Fifth-grader Cesar Rodriguez stands in a sea of colorful backpacks outside Anthony Elementary School.
He used to earn D's, where nearly all of the students are low-income and Spanish-speaking.
But that was the past. Now, he earns A's and B's and likes school, he says, wearing his navy Anthony Elementary T-shirt.
Does he want to go to college?
"Yes," he says emphatically, smiling. "NMSU Aggies."
Cesar wants to be a radiologist. And with the help of Anthony Elementary, he just may be the first in his family to go to college.
Recipe for success
Officials across the state are holding up Anthony as a model for helping low-income, Spanish-speaking students achieve, a change that has come under the three-year tenure of Principal Linda Perez.
The number of students testing proficient in math and reading has increased 20 percent over the past three years, and the school is the only one in the district to earn an "A" grade.
More than 99 percent of the 420 students receive free or reduced lunches. All are Hispanic. Sixty percent are English language learners, and the other 40 percent speak Spanish at home, Perez said, statistics that often condemn such students at many schools.
But not Anthony.
All it took, administrators said, was an emphasis on college readiness, assessment and the belief that failure isn't an option.
"You can come up with 45,000 excuses for why students don't do well in school," said Gadsden Independent
School District Superintendent Efren Yturralde. "But when you have a school with no excuses, you see a child who can learn and a child who can be successful, and that's what Anthony is."
Straddling the Texas-New Mexico border, Anthony sits along the I-10 between the dairy farms of Dona Ana County and the El Paso sprawl.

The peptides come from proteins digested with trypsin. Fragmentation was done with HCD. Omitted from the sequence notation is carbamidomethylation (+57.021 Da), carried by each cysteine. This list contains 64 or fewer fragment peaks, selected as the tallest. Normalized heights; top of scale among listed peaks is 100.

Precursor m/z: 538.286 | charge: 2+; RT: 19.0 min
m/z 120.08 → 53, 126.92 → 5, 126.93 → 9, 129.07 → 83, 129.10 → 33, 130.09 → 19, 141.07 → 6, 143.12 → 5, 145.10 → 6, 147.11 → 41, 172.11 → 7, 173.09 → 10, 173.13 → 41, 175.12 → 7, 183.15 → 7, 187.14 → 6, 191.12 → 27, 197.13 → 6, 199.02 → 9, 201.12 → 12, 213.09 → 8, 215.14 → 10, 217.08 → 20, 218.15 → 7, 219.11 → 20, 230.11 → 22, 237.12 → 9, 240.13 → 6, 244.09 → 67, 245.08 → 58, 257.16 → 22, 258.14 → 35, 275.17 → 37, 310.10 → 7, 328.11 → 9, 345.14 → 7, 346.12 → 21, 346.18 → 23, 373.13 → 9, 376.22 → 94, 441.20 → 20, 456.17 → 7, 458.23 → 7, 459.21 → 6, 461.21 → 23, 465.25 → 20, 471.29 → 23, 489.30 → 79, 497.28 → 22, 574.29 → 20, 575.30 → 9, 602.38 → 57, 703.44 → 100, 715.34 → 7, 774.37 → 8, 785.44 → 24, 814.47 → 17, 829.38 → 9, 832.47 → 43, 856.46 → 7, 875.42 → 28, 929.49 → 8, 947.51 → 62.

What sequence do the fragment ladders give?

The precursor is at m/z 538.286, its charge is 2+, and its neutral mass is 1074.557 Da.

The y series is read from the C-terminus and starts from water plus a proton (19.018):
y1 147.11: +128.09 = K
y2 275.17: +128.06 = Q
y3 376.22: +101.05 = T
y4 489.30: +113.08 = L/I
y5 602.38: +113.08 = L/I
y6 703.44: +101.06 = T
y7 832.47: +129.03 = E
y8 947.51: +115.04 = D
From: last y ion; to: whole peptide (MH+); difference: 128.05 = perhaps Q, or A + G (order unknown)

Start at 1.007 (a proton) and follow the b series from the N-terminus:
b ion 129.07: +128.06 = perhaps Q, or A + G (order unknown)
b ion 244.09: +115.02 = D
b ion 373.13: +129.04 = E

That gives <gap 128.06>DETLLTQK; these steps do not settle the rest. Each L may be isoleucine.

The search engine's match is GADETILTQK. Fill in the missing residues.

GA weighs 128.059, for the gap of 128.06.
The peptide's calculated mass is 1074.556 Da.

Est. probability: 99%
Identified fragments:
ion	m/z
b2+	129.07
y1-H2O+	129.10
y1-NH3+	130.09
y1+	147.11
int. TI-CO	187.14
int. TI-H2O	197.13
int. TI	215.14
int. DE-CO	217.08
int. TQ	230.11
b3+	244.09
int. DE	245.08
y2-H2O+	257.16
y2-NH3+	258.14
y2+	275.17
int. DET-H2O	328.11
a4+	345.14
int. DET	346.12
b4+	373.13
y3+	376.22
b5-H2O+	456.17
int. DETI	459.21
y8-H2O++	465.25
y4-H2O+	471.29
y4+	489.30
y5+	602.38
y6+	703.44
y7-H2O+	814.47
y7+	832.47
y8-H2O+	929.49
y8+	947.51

The town is home to some 9,360 people with a median household income of $22,216.
Most parents didn't graduate high school and many are recent immigrants, Perez said.
The elementary school is tucked between three cemeteries and a slew of apartment complexes with playgrounds of primary colors. It's a new building with white halls and shiny white floors.
Pendants from Stanford University, Virginia Tech, New Mexico State University, University of North Carolina line the halls, which have names like "NMSU Aggies" or "UTEP Miners."
Plaques hang outside every classroom door, listing where each teacher went to college.
Some kids grow up knowing they'll go to college, Perez said.
"Our kids don't grow up with that; they don't see it in their parents," she said. "I have parents that when they come sign up for school and you give them their registration packet, they don't know how to read or write ... So how do these kids, they have no idea that there's something out there for them. And it's our job to do that."
There was little emphasis on college readiness before Perez joined Anthony, said sixth-grade math teacher Leticia Gonzales.
"Now the students know it's not an option; they're going to college," said Gonzales, who has been at Anthony for 20 years.
In one sixth-grade class, two boys create college brochures with pencil and lined paper, looking up descriptions and student quotes from schools they want to go to: NMSU and Notre Dame University.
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